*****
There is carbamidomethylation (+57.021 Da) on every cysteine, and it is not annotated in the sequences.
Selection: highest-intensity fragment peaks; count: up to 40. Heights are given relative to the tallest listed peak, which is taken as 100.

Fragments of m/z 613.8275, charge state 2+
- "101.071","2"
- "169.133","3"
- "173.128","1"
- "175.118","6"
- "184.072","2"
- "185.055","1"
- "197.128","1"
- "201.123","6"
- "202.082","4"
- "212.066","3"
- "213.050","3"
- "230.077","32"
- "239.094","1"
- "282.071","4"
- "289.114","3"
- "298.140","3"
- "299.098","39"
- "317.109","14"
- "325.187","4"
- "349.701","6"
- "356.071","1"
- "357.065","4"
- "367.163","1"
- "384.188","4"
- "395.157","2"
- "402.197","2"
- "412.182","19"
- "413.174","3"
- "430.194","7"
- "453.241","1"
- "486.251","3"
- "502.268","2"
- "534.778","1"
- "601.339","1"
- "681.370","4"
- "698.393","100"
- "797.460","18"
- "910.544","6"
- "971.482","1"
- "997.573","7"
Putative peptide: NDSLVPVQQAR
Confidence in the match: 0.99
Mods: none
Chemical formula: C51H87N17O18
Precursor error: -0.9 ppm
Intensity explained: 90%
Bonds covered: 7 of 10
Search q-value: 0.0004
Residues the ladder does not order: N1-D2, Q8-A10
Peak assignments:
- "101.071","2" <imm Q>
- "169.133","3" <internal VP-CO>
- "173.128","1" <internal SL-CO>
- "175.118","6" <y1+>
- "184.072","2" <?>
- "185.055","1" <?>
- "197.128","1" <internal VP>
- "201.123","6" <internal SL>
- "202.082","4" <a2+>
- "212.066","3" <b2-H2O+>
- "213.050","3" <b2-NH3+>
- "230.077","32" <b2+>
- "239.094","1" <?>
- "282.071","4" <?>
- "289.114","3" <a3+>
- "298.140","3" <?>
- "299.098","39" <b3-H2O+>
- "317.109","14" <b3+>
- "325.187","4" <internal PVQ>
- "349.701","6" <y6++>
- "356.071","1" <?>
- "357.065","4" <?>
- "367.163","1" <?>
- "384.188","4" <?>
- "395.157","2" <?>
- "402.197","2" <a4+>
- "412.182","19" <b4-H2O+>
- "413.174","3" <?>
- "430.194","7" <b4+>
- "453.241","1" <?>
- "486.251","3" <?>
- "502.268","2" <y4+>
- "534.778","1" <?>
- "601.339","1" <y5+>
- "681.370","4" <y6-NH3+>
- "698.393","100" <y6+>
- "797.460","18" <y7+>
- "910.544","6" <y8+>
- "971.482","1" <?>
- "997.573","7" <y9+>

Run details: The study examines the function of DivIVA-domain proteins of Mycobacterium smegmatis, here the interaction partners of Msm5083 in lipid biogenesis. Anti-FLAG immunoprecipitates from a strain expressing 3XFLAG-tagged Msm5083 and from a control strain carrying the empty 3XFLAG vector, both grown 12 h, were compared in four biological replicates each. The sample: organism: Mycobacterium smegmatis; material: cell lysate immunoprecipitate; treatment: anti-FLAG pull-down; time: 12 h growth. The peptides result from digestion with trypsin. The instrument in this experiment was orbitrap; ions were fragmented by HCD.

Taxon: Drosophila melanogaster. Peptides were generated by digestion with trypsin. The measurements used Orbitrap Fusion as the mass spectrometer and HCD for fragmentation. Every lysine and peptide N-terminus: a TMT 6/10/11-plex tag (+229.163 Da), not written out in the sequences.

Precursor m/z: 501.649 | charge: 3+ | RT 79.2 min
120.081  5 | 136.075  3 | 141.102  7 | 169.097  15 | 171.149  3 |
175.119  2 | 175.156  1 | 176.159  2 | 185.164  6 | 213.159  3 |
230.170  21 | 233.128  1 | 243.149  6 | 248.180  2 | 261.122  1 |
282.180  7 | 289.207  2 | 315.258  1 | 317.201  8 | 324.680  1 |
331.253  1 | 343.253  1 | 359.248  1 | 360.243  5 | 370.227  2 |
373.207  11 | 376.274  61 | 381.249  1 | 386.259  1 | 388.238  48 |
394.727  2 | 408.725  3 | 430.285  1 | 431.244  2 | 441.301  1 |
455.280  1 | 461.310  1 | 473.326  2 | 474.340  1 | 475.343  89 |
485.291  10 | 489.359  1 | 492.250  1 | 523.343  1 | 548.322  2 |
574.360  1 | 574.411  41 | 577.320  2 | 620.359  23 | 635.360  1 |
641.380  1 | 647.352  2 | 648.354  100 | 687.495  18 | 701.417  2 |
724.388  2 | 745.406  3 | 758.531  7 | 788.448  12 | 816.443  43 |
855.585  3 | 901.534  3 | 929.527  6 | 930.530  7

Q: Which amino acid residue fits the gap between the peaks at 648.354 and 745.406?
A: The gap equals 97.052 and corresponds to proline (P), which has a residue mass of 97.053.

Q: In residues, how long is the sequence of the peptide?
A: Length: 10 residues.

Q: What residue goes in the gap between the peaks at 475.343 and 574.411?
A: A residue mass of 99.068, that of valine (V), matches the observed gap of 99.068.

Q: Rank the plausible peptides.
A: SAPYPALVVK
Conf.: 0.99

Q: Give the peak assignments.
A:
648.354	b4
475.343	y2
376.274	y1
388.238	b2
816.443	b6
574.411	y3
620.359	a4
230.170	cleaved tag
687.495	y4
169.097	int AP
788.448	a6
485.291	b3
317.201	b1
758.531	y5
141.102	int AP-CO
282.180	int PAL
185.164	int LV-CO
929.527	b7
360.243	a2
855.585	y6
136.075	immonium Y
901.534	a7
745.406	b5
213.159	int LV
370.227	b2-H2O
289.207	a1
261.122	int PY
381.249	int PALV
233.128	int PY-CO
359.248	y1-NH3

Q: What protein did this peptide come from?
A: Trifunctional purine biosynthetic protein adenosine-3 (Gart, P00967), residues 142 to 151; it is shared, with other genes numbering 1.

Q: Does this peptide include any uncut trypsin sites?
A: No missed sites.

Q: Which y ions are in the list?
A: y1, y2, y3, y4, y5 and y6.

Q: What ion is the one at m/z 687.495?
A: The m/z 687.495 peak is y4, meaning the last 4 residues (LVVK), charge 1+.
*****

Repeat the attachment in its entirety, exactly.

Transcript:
There is carbamidomethylation (+57.021 Da) on every cysteine, and it is not annotated in the sequences.
Selection: highest-intensity fragment peaks; count: up to 40. Heights are given relative to the tallest listed peak, which is taken as 100.

Fragments of m/z 613.8275, charge state 2+
- "101.071","2"
- "169.133","3"
- "173.128","1"
- "175.118","6"
- "184.072","2"
- "185.055","1"
- "197.128","1"
- "201.123","6"
- "202.082","4"
- "212.066","3"
- "213.050","3"
- "230.077","32"
- "239.094","1"
- "282.071","4"
- "289.114","3"
- "298.140","3"
- "299.098","39"
- "317.109","14"
- "325.187","4"
- "349.701","6"
- "356.071","1"
- "357.065","4"
- "367.163","1"
- "384.188","4"
- "395.157","2"
- "402.197","2"
- "412.182","19"
- "413.174","3"
- "430.194","7"
- "453.241","1"
- "486.251","3"
- "502.268","2"
- "534.778","1"
- "601.339","1"
- "681.370","4"
- "698.393","100"
- "797.460","18"
- "910.544","6"
- "971.482","1"
- "997.573","7"
Putative peptide: NDSLVPVQQAR
Confidence in the match: 0.99
Mods: none
Chemical formula: C51H87N17O18
Precursor error: -0.9 ppm
Intensity explained: 90%
Bonds covered: 7 of 10
Search q-value: 0.0004
Residues the ladder does not order: N1-D2, Q8-A10
Peak assignments:
- "101.071","2" <imm Q>
- "169.133","3" <internal VP-CO>
- "173.128","1" <internal SL-CO>
- "175.118","6" <y1+>
- "184.072","2" <?>
- "185.055","1" <?>
- "197.128","1" <internal VP>
- "201.123","6" <internal SL>
- "202.082","4" <a2+>
- "212.066","3" <b2-H2O+>
- "213.050","3" <b2-NH3+>
- "230.077","32" <b2+>
- "239.094","1" <?>
- "282.071","4" <?>
- "289.114","3" <a3+>
- "298.140","3" <?>
- "299.098","39" <b3-H2O+>
- "317.109","14" <b3+>
- "325.187","4" <internal PVQ>
- "349.701","6" <y6++>
- "356.071","1" <?>
- "357.065","4" <?>
- "367.163","1" <?>
- "384.188","4" <?>
- "395.157","2" <?>
- "402.197","2" <a4+>
- "412.182","19" <b4-H2O+>
- "413.174","3" <?>
- "430.194","7" <b4+>
- "453.241","1" <?>
- "486.251","3" <?>
- "502.268","2" <y4+>
- "534.778","1" <?>
- "601.339","1" <y5+>
- "681.370","4" <y6-NH3+>
- "698.393","100" <y6+>
- "797.460","18" <y7+>
- "910.544","6" <y8+>
- "971.482","1" <?>
- "997.573","7" <y9+>

Run details: The study examines the function of DivIVA-domain proteins of Mycobacterium smegmatis, here the interaction partners of Msm5083 in lipid biogenesis. Anti-FLAG immunoprecipitates from a strain expressing 3XFLAG-tagged Msm5083 and from a control strain carrying the empty 3XFLAG vector, both grown 12 h, were compared in four biological replicates each. The sample: organism: Mycobacterium smegmatis; material: cell lysate immunoprecipitate; treatment: anti-FLAG pull-down; time: 12 h growth. The peptides result from digestion with trypsin. The instrument in this experiment was orbitrap; ions were fragmented by HCD.

Taxon: Drosophila melanogaster. Peptides were generated by digestion with trypsin. The measurements used Orbitrap Fusion as the mass spectrometer and HCD for fragmentation. Every lysine and peptide N-terminus: a TMT 6/10/11-plex tag (+229.163 Da), not written out in the sequences.

Precursor m/z: 501.649 | charge: 3+ | RT 79.2 min
120.081  5 | 136.075  3 | 141.102  7 | 169.097  15 | 171.149  3 |
175.119  2 | 175.156  1 | 176.159  2 | 185.164  6 | 213.159  3 |
230.170  21 | 233.128  1 | 243.149  6 | 248.180  2 | 261.122  1 |
282.180  7 | 289.207  2 | 315.258  1 | 317.201  8 | 324.680  1 |
331.253  1 | 343.253  1 | 359.248  1 | 360.243  5 | 370.227  2 |
373.207  11 | 376.274  61 | 381.249  1 | 386.259  1 | 388.238  48 |
394.727  2 | 408.725  3 | 430.285  1 | 431.244  2 | 441.301  1 |
455.280  1 | 461.310  1 | 473.326  2 | 474.340  1 | 475.343  89 |
485.291  10 | 489.359  1 | 492.250  1 | 523.343  1 | 548.322  2 |
574.360  1 | 574.411  41 | 577.320  2 | 620.359  23 | 635.360  1 |
641.380  1 | 647.352  2 | 648.354  100 | 687.495  18 | 701.417  2 |
724.388  2 | 745.406  3 | 758.531  7 | 788.448  12 | 816.443  43 |
855.585  3 | 901.534  3 | 929.527  6 | 930.530  7

Q: Which amino acid residue fits the gap between the peaks at 648.354 and 745.406?
A: The gap equals 97.052 and corresponds to proline (P), which has a residue mass of 97.053.

Q: In residues, how long is the sequence of the peptide?
A: Length: 10 residues.

Q: What residue goes in the gap between the peaks at 475.343 and 574.411?
A: A residue mass of 99.068, that of valine (V), matches the observed gap of 99.068.

Q: Rank the plausible peptides.
A: SAPYPALVVK
Conf.: 0.99

Q: Give the peak assignments.
A:
648.354	b4
475.343	y2
376.274	y1
388.238	b2
816.443	b6
574.411	y3
620.359	a4
230.170	cleaved tag
687.495	y4
169.097	int AP
788.448	a6
485.291	b3
317.201	b1
758.531	y5
141.102	int AP-CO
282.180	int PAL
185.164	int LV-CO
929.527	b7
360.243	a2
855.585	y6
136.075	immonium Y
901.534	a7
745.406	b5
213.159	int LV
370.227	b2-H2O
289.207	a1
261.122	int PY
381.249	int PALV
233.128	int PY-CO
359.248	y1-NH3

Q: What protein did this peptide come from?
A: Trifunctional purine biosynthetic protein adenosine-3 (Gart, P00967), residues 142 to 151; it is shared, with other genes numbering 1.

Q: Does this peptide include any uncut trypsin sites?
A: No missed sites.

Q: Which y ions are in the list?
A: y1, y2, y3, y4, y5 and y6.

Q: What ion is the one at m/z 687.495?
A: The m/z 687.495 peak is y4, meaning the last 4 residues (LVVK), charge 1+.